Ohio’s attorney general wants Google to be declared a public utility

Ohio has filed a lawsuit against Google, requesting that the company be legally declared a public utility and common carrier under state law. Ohio Att...
Ohio’s attorney general wants Google to be declared a public utility
Image credit: FirmBee / Pixabay via Valuewalk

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This story originally appeared on ValueWalk

Ohio has filed a lawsuit against Google, requesting that the company be legally declared a public utility and common carrier under state law. Ohio Attorney General Dave Yost said in an announcement about the lawsuit that the company "uses its dominance of Internet search to steer Ohioans to Google's own products — that's discriminatory and anti-competitive."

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Details on the lawsuit against Google

According to Ars Technica, the lawsuit doesn't seek monetary damages, although it would require Google to take some steps to stop discriminating against competitors. Yost said the search giant "has a duty to carry content from other sources without unfair discrimination as compared to comparable Google content."

The lawsuit also seeks a permanent injunction barring the company from prioritizing the placement of its own products, websites and services on the Results Pages from Google searches in Ohio "without providing equal opportunities for prioritization to non-Google entities." Yost said the state is the first in the county to file such a lawsuit.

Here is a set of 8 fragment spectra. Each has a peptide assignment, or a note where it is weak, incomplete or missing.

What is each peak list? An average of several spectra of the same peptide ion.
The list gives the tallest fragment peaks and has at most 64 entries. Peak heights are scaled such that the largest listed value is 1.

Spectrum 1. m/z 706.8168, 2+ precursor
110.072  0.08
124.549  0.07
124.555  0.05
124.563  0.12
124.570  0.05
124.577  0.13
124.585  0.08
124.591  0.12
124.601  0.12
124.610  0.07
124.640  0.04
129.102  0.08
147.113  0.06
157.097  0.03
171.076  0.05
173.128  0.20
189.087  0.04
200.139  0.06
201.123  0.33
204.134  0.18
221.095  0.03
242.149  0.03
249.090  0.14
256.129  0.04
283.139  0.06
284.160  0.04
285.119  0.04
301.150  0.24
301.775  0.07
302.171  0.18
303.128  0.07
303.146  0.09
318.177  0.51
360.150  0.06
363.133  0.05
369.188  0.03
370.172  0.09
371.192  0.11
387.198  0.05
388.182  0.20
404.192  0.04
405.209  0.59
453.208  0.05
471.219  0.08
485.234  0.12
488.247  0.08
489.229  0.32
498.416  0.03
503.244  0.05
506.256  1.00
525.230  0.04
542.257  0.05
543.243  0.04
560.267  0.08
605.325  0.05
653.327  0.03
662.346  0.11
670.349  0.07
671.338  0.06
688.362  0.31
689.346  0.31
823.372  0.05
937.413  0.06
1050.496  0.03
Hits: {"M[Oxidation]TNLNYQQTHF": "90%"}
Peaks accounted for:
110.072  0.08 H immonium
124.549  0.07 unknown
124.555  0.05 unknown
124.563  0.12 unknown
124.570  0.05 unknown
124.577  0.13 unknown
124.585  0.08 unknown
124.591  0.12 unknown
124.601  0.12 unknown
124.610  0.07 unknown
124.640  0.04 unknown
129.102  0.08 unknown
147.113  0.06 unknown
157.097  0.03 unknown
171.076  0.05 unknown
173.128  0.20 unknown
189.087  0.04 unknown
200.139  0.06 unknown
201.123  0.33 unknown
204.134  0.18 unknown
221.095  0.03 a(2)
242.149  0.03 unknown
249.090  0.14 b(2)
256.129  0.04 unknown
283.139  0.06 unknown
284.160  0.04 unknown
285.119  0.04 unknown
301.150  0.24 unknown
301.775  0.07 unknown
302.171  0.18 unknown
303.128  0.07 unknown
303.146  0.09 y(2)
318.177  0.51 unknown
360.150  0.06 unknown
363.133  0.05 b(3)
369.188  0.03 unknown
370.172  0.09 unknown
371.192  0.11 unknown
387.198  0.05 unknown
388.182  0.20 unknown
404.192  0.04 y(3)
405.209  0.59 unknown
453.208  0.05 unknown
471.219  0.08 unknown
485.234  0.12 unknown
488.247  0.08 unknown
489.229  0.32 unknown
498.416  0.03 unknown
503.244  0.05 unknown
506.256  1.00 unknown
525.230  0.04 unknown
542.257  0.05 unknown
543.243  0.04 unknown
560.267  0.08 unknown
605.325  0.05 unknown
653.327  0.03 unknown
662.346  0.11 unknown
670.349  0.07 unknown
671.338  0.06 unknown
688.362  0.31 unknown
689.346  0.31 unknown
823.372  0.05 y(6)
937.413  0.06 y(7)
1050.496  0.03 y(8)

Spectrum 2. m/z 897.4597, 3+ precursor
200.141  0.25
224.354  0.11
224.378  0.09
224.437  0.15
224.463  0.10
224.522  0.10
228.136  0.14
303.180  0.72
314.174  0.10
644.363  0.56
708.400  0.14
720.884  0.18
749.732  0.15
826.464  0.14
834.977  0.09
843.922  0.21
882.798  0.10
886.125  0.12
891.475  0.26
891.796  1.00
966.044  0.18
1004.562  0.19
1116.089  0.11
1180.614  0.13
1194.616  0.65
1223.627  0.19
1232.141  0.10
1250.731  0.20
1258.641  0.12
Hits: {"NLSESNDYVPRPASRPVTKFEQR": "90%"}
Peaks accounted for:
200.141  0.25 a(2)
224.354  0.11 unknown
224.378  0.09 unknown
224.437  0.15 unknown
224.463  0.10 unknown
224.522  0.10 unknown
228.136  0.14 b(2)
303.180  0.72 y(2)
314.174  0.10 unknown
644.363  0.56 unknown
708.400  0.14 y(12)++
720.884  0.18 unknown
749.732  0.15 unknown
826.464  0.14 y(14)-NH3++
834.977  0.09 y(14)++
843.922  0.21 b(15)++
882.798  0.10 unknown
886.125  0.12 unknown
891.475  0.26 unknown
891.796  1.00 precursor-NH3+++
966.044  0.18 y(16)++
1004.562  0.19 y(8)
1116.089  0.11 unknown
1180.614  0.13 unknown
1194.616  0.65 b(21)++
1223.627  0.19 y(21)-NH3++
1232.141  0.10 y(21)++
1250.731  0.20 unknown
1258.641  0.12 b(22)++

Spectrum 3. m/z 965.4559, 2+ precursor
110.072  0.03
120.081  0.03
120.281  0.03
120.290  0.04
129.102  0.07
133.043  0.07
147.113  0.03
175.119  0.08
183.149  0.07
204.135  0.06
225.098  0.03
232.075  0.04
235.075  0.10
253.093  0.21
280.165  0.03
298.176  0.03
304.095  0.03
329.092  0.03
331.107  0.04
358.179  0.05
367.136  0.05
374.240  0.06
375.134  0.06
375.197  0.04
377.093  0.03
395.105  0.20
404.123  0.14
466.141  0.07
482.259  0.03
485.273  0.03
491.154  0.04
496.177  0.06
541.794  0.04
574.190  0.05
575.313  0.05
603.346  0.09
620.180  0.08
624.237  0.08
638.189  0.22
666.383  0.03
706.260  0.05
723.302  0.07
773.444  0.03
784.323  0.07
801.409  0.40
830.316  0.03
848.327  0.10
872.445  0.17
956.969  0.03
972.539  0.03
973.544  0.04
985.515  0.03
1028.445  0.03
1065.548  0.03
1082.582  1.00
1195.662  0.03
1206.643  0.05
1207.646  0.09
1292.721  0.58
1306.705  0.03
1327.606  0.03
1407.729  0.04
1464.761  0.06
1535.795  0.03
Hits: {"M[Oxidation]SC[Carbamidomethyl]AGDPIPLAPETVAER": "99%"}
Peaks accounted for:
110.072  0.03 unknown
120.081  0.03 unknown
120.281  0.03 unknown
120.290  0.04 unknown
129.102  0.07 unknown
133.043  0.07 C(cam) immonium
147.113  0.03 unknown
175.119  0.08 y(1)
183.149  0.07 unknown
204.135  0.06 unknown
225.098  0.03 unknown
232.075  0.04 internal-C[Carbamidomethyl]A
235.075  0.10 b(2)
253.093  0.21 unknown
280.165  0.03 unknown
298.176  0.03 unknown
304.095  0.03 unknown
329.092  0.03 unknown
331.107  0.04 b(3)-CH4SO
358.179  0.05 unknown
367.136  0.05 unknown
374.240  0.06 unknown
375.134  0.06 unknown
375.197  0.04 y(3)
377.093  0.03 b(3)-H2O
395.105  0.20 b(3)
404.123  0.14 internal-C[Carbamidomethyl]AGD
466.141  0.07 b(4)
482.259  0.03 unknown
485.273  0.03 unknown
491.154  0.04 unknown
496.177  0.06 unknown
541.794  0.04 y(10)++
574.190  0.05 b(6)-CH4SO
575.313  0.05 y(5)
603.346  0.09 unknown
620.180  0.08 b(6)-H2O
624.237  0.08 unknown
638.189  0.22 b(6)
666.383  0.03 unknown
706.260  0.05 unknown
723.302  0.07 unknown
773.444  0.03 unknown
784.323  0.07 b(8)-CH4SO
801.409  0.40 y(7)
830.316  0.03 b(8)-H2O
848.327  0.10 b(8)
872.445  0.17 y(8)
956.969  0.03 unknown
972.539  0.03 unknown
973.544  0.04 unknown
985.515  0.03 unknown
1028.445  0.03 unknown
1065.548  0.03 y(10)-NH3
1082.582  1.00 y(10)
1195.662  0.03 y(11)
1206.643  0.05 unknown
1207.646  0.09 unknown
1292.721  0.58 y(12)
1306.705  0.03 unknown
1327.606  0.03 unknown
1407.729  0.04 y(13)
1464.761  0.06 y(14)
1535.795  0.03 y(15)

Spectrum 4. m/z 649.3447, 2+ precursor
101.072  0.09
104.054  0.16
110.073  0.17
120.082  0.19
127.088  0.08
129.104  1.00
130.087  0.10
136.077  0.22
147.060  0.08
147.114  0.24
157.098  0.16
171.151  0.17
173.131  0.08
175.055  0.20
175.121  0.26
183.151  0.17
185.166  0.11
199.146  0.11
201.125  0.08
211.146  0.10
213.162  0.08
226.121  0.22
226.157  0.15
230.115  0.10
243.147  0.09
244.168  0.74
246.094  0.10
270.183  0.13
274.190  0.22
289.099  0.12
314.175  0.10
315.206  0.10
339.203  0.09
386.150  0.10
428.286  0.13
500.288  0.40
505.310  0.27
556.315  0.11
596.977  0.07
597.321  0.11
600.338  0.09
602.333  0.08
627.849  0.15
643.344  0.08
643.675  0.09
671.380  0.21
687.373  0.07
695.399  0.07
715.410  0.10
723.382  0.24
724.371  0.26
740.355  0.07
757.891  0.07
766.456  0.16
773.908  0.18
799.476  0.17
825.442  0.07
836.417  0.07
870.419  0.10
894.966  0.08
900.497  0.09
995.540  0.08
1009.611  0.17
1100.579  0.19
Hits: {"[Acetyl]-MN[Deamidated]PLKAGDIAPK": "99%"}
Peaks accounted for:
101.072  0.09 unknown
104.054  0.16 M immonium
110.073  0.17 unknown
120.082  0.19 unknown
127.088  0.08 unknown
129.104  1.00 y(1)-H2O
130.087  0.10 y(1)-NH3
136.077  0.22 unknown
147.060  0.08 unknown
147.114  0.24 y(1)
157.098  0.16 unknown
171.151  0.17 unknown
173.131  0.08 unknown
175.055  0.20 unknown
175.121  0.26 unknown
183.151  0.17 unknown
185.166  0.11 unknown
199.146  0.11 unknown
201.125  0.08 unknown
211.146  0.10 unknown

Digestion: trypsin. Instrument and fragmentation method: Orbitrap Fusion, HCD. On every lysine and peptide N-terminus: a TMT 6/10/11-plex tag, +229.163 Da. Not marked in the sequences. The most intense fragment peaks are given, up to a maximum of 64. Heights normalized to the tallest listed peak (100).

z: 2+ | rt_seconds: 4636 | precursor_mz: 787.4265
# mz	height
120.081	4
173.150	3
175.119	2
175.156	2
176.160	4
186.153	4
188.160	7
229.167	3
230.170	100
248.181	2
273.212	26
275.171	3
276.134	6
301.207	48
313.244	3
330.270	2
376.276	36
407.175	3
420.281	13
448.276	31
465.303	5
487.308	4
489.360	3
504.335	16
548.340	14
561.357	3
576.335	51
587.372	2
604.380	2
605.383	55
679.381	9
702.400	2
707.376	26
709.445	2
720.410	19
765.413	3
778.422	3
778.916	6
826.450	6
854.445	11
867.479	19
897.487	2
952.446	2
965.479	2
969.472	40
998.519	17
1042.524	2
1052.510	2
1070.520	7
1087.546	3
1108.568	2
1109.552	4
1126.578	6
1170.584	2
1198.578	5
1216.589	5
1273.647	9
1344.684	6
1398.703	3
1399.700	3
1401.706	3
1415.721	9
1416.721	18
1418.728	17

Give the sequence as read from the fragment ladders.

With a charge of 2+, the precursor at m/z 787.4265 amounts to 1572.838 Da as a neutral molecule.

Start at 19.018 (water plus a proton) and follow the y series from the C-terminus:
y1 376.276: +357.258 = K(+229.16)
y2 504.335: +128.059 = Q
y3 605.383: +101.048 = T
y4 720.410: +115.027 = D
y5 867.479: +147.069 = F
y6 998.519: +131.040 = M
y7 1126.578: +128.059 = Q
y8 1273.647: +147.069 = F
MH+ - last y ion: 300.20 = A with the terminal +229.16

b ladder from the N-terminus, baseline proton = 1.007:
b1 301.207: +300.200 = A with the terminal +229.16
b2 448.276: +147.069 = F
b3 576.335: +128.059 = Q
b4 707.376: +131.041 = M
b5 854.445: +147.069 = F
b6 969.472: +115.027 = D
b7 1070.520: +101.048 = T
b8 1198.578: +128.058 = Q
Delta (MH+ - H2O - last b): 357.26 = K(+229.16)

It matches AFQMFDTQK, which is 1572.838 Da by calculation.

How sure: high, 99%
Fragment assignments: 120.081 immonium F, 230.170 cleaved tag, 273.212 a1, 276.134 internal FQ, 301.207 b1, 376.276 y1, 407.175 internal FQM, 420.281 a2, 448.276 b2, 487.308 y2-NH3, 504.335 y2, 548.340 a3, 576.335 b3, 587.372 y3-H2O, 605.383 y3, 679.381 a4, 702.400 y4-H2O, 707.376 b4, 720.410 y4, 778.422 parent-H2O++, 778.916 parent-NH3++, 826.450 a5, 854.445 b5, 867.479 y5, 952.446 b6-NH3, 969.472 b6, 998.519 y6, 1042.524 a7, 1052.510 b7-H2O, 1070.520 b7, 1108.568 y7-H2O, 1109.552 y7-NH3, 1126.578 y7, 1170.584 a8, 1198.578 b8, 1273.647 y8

Clarence Thomas on digital platforms as utilities

Ars Technica reports that Supreme Court Justice Clarence Thomas influenced the lawsuit in his recent concurring opinion. He argued that Twitter and other tech giants could face restrictions involving the First Amendment even though they aren't government agencies. Thomas also said free speech law shouldn't keep lawmakers from regulating such platforms as common carriers.

He wrote that online platforms that "hold themselves out to the public resemble traditional common carriers." Thomas added that even though they are digital rather than physical networks, "they are at bottom communications networks, and that 'carry' information from one user to another."

He also sad digital platforms lay infrastructure that can be controlled in a manner similar to how a traditional telephone company laid physical wires.

Google disagrees

Yost argued that Ohio residents "are harmed by Google because they cannot make the best choices if they don't get all the information." He also offered an example, noting that Google steers people toward Google Flights, which means they don't see offers from competitors like Travelocity or Orbitz.

His request for Google to stop prioritizing its own products, websites and services on search pages would "extend to advertisements, enhancements, knowledge boxes, integrated specialized searches, direct answers and other features."

In a statement, the search giant said its Search offering "is designed to provide people with the most relevant and helpful results." Google added that Yost's lawsuit "would make Google Search results worse and make it harder for small businesses to connect directly with customers."

The company also said that Ohioans "simply don't want the government to run Google like a gas or electric company" and that the lawsuit "has no basis in fact or law." Google argued that it doesn't have any of the attributions of public utilities like electric companies, phone companies and railroads, which provide "a standardized delivery service for a fee using public assets like rights-of-way."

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